“When I broke my arm in kindergarten, my mom was an EMT at the time, and she picked me up. I thought it was the coolest thing,” Gee said. “When I got to the hospital, there were a bunch of nurses around me. I’ve always wanted to be an orthopedic nurse because of how they helped me.”
Since then, Gee has proven to be a major overachiever. She became a Certified Nursing Assistant (CNA) at 17, and during her junior and senior years at Mountain Home High School, she took concurrent college courses at ASU-Mountain Home, putting her ahead of the typical first-year student. She showed similar determination and grit throughout her first year of college.


“I was going to school during the day, and I worked the night shift at night,” she said. “The first semester, I’d get off shift at 6 in the morning and have class at 10 in the morning.”


Gee said the Promise Scholarship made even her grueling schedule easier to manage by removing one big financial burden.
“I get these two years tuition-free,” she said. “I live by myself, and I pay my own bills. If I didn’t get the Promise Scholarship, I’d probably be in debt right now, in debt for the rest of my life.” Reaching her goal of becoming an RN will take additional schooling and expense. Gee said she is forever grateful for the opportunity to get off to a fast start tuition-free, thanks to the supporters of the Promise Scholarship.


“It makes me feel great,” Gee said. “We are the future, and the donors want to keep the future great by donating, even if they don’t have a kid in college or anything.
“I would like to tell them thank you so much for just believing in our generation and providing the donations for us so we can have a college education. Because of this, I can go on to be a nurse and help others. If I stay here, I’ll probably work at the hospital, and who knows? I might take care of them in the clinic one day.”



Alexis Kincade
Age: 19
Major: K-6 Education
Mountain Home High School Class: 2019


While still in high school, Alexis Kincade had the opportunity to work at Kidspiration Pediatric Therapy Services in Mountain Home and in doing so, caught a glimpse of her future. Now having completed two years of her education, she looks forward to bringing that vision to reality, in part thanks to the Mountain Home Promise Scholarship.


“I worked at Kidspiration when I was 16 years old, and then shortly after that, they started their own autism program,” she said. “I even did my senior internship with the ladies at the autism program at Kidspiration, and it just grew from there.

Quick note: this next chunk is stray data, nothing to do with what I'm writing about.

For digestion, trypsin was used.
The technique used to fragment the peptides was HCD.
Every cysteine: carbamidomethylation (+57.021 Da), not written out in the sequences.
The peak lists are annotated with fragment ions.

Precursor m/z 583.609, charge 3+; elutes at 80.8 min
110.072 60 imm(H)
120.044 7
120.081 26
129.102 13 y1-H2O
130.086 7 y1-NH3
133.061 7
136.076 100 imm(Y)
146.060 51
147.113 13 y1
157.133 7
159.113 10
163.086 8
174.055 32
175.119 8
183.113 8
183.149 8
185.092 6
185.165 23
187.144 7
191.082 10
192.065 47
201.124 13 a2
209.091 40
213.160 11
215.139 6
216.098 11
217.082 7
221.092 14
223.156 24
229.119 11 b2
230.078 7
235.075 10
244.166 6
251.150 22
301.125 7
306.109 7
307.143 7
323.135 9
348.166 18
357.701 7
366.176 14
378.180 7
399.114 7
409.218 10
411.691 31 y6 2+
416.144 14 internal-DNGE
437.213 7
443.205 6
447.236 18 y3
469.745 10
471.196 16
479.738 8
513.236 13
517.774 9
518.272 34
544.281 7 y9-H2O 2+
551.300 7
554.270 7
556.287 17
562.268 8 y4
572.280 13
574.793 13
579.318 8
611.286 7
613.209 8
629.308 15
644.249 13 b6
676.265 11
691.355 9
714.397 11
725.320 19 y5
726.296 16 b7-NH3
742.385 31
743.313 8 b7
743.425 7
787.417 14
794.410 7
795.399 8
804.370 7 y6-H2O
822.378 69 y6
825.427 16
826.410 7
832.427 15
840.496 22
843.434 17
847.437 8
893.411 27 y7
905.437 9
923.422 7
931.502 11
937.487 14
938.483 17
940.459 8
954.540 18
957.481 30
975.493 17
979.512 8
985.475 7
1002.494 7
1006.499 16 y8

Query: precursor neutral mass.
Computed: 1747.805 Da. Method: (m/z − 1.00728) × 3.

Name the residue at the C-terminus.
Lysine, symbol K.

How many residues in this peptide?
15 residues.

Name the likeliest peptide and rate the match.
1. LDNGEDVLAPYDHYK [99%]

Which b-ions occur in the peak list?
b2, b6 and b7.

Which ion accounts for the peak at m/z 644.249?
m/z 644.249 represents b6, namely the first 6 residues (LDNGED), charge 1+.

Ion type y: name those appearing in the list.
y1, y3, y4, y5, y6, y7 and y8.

“I want to be a behavior therapist for kids with autism. I’m going to get my master’s degree in education, and then I’m going to become a Board-Certified Behavior Analyst (BCBA) when I’m done with school.”


Like all MHPS graduates, Kincade qualified for the Promise Scholarship and said the funds helped her conserve her college savings for the advanced degrees required by her desired profession.
“A big reason for staying home (for college) was the Promise Scholarship,” she said. “I really wanted to be able to save money for those extra years of college. I’ve always been around the ASUMH campus — it’s beautiful, and I actually knew some of the professors before I decided to come here.
“My classes have been great. I’ve been lucky to have some really good professors; they really care about you, and if you reach out, they really will do anything for you so that you can succeed.”
Kincade said while she always knew she wanted to go to college, many of her classmates didn’t have the certainty of outlook. She said the Promise Scholarship almost assuredly helped light a path they might not otherwise have taken. “I definitely know some kids that it was a motivator for them to go to school, even kids that weren’t really sure if college was for them,” she said. “They got the opportunity to at least try and go see if it was for them. I know it enriched several kids’ lives because now they have their associate’s degree and are a step ahead of everyone else.” ■